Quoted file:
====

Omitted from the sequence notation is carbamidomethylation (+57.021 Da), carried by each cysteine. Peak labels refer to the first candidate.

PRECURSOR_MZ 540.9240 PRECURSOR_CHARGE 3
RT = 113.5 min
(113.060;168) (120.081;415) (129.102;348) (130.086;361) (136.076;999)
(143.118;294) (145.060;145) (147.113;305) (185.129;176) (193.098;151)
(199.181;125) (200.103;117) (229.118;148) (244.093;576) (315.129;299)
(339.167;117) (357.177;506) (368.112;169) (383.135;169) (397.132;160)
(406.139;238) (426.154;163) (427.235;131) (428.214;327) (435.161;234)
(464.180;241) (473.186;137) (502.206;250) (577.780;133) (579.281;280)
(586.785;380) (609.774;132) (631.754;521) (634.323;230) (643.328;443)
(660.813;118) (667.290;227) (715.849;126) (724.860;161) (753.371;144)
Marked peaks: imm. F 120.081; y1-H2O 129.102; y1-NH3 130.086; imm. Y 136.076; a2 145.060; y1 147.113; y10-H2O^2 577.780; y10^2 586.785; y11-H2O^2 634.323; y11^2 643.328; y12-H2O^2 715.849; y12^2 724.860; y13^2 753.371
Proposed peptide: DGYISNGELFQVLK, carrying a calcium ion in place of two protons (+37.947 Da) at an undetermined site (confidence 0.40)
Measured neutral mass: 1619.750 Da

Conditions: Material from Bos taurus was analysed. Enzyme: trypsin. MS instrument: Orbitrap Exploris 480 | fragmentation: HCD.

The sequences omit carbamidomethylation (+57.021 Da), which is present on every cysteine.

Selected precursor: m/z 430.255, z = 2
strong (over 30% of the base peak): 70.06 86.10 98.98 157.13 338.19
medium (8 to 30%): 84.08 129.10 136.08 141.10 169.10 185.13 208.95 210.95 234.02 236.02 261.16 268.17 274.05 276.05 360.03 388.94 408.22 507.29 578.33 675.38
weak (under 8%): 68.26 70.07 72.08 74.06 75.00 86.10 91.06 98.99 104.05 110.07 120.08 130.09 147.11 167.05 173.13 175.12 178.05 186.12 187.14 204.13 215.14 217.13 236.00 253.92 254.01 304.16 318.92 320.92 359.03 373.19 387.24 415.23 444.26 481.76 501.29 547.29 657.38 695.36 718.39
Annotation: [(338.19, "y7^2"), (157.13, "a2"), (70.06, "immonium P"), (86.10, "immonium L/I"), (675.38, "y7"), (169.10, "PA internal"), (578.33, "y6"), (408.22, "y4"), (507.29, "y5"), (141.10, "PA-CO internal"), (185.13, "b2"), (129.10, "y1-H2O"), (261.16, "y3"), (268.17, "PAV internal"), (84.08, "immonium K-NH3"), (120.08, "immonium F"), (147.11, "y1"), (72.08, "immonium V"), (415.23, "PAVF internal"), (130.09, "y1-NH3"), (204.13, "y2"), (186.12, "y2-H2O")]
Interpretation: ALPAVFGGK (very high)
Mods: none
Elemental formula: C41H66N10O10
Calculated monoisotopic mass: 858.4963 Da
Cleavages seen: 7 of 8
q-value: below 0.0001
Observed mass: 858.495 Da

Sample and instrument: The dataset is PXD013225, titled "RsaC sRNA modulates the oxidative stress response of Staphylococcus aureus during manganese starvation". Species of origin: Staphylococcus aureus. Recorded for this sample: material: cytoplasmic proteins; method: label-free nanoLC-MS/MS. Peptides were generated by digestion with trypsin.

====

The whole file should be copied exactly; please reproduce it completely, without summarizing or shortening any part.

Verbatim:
Omitted from the sequence notation is carbamidomethylation (+57.021 Da), carried by each cysteine. Peak labels refer to the first candidate.

PRECURSOR_MZ 540.9240 PRECURSOR_CHARGE 3
RT = 113.5 min
(113.060;168) (120.081;415) (129.102;348) (130.086;361) (136.076;999)
(143.118;294) (145.060;145) (147.113;305) (185.129;176) (193.098;151)
(199.181;125) (200.103;117) (229.118;148) (244.093;576) (315.129;299)
(339.167;117) (357.177;506) (368.112;169) (383.135;169) (397.132;160)
(406.139;238) (426.154;163) (427.235;131) (428.214;327) (435.161;234)
(464.180;241) (473.186;137) (502.206;250) (577.780;133) (579.281;280)
(586.785;380) (609.774;132) (631.754;521) (634.323;230) (643.328;443)
(660.813;118) (667.290;227) (715.849;126) (724.860;161) (753.371;144)
Marked peaks: imm. F 120.081; y1-H2O 129.102; y1-NH3 130.086; imm. Y 136.076; a2 145.060; y1 147.113; y10-H2O^2 577.780; y10^2 586.785; y11-H2O^2 634.323; y11^2 643.328; y12-H2O^2 715.849; y12^2 724.860; y13^2 753.371
Proposed peptide: DGYISNGELFQVLK, carrying a calcium ion in place of two protons (+37.947 Da) at an undetermined site (confidence 0.40)
Measured neutral mass: 1619.750 Da

Conditions: Material from Bos taurus was analysed. Enzyme: trypsin. MS instrument: Orbitrap Exploris 480 | fragmentation: HCD.

The sequences omit carbamidomethylation (+57.021 Da), which is present on every cysteine.

Selected precursor: m/z 430.255, z = 2
strong (over 30% of the base peak): 70.06 86.10 98.98 157.13 338.19
medium (8 to 30%): 84.08 129.10 136.08 141.10 169.10 185.13 208.95 210.95 234.02 236.02 261.16 268.17 274.05 276.05 360.03 388.94 408.22 507.29 578.33 675.38
weak (under 8%): 68.26 70.07 72.08 74.06 75.00 86.10 91.06 98.99 104.05 110.07 120.08 130.09 147.11 167.05 173.13 175.12 178.05 186.12 187.14 204.13 215.14 217.13 236.00 253.92 254.01 304.16 318.92 320.92 359.03 373.19 387.24 415.23 444.26 481.76 501.29 547.29 657.38 695.36 718.39
Annotation: [(338.19, "y7^2"), (157.13, "a2"), (70.06, "immonium P"), (86.10, "immonium L/I"), (675.38, "y7"), (169.10, "PA internal"), (578.33, "y6"), (408.22, "y4"), (507.29, "y5"), (141.10, "PA-CO internal"), (185.13, "b2"), (129.10, "y1-H2O"), (261.16, "y3"), (268.17, "PAV internal"), (84.08, "immonium K-NH3"), (120.08, "immonium F"), (147.11, "y1"), (72.08, "immonium V"), (415.23, "PAVF internal"), (130.09, "y1-NH3"), (204.13, "y2"), (186.12, "y2-H2O")]
Interpretation: ALPAVFGGK (very high)
Mods: none
Elemental formula: C41H66N10O10
Calculated monoisotopic mass: 858.4963 Da
Cleavages seen: 7 of 8
q-value: below 0.0001
Observed mass: 858.495 Da

Sample and instrument: The dataset is PXD013225, titled "RsaC sRNA modulates the oxidative stress response of Staphylococcus aureus during manganese starvation". Species of origin: Staphylococcus aureus. Recorded for this sample: material: cytoplasmic proteins; method: label-free nanoLC-MS/MS. Peptides were generated by digestion with trypsin.